Jolanta Brózda-Wiśniewska: Why have you decided to become the Chairman of the Jury of The Wieniawski Violin Competition?
Maxim Vengerov: I was asked four years ago by the Director of the Competition, Andrzej Wituski, to take this very honourable role. I have known the Competition since I was a very little child. For me, it is one of the greatest competitions for violinists. I am proud I could take the position of the Chairman and create the artistic side of the competition.
Do you like judging?
No, I don’t. To evaluate someone’s talent is a huge responsibility. That is why I needed to take on board highly professional people that have wisdom to recognise a real talent. The members of the jury are not just violinists, they are great violinists. Among them there are also fantastic teachers. All of them have well established careers as soloists. It is very important for me to have people who not only understand the theory, but also know the practical side of playing. Almost all of them went through a few competitions themselves and they have experience in judging.
There is also a conductor in the jury.
At the final stage we will have the legendary conductor Yuri Simonov. He is also viola player, so he understands string instruments. He worked for 17 years as a principal conductor of The Bolshoi Opera Theatre in Moscow and he is also my conducting teacher. I think the future of all instrumentalists is not only to play their instrument, but also to conduct. In the 20th century soloists’ and conductors’ roles were separated, but now more and more instrumentalists want to conduct. It is a bit like at the time of Paganini and Wieniawski. They conducted when there was a need for conducting, they composed when there was such need and they could have also led an orchestra. They were doing all this equally well. As a Chairman of the Jury I want to get close to that tradition of versatility. So at the third stage, participants have the opportunity to play with another soloist.
International Henryk Wieniawski Violin Competition
For over seventy years Henryk Wieniawski has lent his name to international violin competitions. The year 2011 will see the fourteenth edition of the event held (since 1952) in Poznań.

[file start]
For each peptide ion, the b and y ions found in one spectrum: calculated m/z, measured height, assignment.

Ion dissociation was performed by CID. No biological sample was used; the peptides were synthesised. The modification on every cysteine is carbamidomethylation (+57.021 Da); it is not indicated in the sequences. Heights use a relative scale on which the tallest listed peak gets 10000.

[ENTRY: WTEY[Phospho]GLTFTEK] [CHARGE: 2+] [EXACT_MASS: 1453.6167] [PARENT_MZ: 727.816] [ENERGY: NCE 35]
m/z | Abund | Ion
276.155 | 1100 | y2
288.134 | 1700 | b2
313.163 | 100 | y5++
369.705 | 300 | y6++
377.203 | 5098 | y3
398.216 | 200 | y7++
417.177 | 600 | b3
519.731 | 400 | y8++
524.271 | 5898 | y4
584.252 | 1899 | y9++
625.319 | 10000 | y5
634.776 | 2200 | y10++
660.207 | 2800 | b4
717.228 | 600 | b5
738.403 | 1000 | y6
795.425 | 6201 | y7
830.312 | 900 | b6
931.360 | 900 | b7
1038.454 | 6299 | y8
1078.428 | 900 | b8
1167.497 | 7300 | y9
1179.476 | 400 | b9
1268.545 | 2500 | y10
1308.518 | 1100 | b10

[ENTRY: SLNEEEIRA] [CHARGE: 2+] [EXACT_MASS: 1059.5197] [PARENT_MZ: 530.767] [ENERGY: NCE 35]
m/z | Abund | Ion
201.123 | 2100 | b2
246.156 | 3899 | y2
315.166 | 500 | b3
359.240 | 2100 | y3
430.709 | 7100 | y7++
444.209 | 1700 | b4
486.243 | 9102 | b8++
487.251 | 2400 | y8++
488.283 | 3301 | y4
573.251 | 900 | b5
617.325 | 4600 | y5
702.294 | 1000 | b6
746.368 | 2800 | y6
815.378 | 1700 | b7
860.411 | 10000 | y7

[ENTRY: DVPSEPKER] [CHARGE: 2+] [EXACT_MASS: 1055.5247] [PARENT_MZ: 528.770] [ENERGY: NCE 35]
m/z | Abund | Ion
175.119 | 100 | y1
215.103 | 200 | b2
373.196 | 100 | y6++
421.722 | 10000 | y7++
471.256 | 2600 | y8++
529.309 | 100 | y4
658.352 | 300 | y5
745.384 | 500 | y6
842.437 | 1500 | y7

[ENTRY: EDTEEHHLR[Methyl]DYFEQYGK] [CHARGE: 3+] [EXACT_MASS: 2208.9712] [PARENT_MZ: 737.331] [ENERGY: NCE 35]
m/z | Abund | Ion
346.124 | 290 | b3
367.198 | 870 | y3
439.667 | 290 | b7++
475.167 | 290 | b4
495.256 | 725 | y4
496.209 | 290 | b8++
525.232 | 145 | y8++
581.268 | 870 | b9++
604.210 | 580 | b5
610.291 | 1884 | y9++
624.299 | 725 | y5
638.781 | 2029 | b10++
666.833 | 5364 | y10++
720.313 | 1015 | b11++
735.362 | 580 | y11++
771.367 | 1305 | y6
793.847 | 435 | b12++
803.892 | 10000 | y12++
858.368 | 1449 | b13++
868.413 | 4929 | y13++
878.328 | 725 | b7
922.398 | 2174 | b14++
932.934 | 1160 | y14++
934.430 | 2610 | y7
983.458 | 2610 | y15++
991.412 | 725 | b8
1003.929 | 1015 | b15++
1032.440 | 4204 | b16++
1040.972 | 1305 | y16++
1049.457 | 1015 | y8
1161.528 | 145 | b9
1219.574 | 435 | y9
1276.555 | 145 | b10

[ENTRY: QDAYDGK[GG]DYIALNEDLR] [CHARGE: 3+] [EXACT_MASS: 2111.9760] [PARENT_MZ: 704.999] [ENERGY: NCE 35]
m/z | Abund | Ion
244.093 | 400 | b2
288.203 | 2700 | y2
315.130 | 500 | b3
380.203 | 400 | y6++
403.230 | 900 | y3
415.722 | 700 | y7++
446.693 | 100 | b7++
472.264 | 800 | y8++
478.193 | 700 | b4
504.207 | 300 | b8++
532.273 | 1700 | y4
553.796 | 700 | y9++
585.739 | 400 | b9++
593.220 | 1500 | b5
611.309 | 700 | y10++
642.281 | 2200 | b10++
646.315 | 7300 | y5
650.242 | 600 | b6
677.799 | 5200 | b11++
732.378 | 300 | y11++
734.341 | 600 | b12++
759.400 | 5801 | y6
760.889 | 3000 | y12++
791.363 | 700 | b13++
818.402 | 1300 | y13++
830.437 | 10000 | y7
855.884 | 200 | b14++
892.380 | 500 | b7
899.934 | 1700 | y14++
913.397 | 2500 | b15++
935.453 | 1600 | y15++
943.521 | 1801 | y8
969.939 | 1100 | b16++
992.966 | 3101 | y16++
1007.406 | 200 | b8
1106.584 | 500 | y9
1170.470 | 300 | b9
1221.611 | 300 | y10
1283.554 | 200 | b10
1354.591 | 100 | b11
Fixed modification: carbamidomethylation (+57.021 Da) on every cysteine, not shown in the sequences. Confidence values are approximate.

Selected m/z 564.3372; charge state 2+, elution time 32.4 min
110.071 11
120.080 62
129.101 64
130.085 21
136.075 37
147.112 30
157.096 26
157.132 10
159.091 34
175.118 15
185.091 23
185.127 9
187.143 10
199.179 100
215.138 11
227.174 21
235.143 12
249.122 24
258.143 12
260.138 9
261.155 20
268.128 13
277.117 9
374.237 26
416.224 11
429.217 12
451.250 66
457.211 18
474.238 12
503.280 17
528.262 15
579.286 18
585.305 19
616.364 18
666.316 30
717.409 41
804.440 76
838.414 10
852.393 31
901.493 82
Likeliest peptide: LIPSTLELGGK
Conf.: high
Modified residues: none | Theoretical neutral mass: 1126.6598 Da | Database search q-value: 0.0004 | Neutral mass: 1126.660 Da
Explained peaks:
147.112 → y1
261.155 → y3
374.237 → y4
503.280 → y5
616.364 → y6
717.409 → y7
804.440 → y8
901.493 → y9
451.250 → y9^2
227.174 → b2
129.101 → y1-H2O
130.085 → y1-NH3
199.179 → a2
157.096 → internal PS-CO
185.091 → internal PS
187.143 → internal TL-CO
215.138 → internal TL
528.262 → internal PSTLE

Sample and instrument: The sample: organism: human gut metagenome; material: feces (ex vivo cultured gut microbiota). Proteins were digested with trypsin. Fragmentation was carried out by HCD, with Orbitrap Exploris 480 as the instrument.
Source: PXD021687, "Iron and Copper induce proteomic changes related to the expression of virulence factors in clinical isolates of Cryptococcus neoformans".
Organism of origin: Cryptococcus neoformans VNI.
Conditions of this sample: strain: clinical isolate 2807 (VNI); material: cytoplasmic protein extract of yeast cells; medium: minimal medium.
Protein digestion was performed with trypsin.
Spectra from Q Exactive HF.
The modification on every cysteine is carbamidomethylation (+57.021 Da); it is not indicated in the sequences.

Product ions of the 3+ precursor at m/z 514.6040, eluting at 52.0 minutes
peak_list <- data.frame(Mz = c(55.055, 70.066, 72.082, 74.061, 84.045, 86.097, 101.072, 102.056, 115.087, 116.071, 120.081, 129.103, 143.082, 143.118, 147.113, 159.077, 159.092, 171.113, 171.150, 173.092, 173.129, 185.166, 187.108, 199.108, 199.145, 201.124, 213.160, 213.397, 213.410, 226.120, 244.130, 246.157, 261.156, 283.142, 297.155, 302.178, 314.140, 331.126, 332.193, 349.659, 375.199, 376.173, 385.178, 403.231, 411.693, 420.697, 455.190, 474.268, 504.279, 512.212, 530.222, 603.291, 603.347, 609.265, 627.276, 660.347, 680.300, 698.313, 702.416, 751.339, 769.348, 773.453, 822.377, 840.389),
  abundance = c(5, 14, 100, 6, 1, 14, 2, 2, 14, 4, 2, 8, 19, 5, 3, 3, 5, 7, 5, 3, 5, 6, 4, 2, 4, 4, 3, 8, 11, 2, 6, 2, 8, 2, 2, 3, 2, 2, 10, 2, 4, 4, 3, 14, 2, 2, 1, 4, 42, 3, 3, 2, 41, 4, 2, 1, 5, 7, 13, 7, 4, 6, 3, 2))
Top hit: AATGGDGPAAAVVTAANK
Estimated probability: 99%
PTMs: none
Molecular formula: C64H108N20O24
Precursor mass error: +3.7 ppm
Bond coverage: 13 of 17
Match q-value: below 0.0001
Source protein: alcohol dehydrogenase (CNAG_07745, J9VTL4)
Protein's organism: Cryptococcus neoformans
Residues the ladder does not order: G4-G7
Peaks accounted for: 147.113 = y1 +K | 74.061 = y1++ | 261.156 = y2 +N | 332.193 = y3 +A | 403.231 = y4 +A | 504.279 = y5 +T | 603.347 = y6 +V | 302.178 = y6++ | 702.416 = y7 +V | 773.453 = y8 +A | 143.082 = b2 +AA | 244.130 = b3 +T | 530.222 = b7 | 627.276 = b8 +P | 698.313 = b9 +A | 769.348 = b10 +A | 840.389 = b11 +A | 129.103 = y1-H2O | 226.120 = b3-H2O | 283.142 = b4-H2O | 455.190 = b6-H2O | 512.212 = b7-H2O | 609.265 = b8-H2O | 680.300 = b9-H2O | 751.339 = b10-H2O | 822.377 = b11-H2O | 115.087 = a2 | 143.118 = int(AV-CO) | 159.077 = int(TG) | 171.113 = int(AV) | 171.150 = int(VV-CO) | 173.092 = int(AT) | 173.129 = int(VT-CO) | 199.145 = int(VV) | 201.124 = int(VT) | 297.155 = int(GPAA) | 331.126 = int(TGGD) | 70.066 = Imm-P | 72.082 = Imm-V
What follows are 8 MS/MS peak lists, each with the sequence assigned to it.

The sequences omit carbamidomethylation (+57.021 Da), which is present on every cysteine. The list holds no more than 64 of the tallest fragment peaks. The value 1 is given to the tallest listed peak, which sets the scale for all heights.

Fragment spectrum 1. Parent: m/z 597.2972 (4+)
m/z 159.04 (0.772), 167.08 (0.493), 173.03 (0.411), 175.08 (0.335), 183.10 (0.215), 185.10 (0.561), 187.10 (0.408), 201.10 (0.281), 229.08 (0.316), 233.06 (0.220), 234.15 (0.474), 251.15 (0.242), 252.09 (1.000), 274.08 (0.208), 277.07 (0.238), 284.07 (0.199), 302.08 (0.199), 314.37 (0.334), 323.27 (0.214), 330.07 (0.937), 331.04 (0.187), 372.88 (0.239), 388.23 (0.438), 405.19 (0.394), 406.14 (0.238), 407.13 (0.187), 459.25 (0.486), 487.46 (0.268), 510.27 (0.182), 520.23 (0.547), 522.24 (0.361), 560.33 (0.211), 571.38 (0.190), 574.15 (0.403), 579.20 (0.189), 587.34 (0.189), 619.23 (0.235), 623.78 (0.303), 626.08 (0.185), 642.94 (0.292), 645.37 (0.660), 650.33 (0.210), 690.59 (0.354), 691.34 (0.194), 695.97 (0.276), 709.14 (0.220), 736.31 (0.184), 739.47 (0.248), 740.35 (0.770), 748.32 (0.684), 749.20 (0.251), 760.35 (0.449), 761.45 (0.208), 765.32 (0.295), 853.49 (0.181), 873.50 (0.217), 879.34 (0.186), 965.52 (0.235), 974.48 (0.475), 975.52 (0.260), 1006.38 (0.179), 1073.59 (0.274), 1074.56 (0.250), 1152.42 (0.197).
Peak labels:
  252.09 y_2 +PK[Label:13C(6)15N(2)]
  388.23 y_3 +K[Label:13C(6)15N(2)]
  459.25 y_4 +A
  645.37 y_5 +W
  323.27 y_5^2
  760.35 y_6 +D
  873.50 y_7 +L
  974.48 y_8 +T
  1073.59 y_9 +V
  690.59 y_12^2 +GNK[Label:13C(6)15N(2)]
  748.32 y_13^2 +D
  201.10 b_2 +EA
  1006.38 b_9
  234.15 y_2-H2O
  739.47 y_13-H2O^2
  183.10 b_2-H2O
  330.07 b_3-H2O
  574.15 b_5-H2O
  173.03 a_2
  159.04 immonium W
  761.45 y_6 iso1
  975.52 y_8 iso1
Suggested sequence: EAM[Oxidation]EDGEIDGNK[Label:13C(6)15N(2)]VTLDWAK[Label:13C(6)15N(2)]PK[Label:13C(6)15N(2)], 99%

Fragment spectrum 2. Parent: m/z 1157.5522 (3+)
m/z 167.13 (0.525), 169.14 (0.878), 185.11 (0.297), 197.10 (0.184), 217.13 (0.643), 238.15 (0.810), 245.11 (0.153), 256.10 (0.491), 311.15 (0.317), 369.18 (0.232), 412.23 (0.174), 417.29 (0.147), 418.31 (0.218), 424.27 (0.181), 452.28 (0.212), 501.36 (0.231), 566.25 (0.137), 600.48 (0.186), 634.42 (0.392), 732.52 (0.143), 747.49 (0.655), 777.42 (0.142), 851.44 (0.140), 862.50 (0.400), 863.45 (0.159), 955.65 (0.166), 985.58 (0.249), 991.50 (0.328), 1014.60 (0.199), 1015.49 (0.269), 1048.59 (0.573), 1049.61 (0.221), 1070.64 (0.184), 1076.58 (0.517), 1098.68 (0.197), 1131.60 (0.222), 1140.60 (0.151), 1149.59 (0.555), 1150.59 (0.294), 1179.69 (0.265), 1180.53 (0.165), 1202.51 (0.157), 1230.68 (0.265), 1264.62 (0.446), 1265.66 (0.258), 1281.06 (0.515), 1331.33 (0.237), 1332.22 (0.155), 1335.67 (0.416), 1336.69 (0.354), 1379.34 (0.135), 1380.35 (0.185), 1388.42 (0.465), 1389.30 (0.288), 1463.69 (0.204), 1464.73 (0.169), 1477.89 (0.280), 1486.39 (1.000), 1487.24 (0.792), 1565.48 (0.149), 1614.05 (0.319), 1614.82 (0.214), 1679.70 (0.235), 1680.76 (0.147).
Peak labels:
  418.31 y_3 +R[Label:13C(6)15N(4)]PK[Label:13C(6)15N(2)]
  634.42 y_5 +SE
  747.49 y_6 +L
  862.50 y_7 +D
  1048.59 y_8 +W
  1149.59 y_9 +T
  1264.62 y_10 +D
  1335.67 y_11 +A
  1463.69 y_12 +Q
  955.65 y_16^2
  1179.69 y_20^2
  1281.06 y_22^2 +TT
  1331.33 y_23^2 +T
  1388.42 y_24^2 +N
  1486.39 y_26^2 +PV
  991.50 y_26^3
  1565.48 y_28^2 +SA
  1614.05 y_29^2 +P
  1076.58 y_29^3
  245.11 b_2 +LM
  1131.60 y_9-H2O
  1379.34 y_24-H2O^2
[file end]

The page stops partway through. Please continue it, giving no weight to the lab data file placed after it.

See online broadcast schedule.
You mean “Sinfonia concertante” for violin and viola by Mozart?
Thanks to that we will be able to hear the musician from a different angle. Good playing is not enough anymore.
So you think musicians should be more versatile today?
Yes, absolutely. Secondly, this is the Wieniawski Competition, so we should lift up to the good traditions and good standards. Wieniawski set standards for us for the next ten centuries at least.
This is a very ambitious perspective.
No, it is something normal. But it takes time and awareness for people to realise that when you know how to conduct, you play in a much more interesting way. That is why I stopped solo playing for three years to improve my conducting skills.
Your initial idea was to conduct the final stage, but you have changed your mind. Why?
I withdrew from the idea of conducting because now I am very close with all participants. I want to make sure everything is run as fairly as possible. I think if I conduct, it can distract the players. I am no longer neutral, they all are now a part of my soul. For a conductor, we need someone who is absolutely neutral.
You have your own experience as a participant of competitions.
I won two major competitions: The Wieniawski and Lipiński in Lublin when I was 10 and Carl Flesch in London when I was 15. I have very good memories from them. They were an ultimate test for me as a violinist. Especially in London, I noticed what my strengths and weaknesses are. I could only realise it when I was playing among others. I had to compete. It was extra pressure for me.
Extra pressure… It does not sound very pleasant. All these young violinists will have to face it.
I have been very lucky to travel to nine cities and listen to two hundred young people who took part in pre-competition auditions. It was necessary to select the best of the best, the ones who are really ready for the competitions. A lot of great talents did not pass. It does not mean they are not able to take part in the competition. It was just not the right time for them. I would like to assure our audience, that the competition will be very interesting – with great personalities, talents, brilliant technical skills.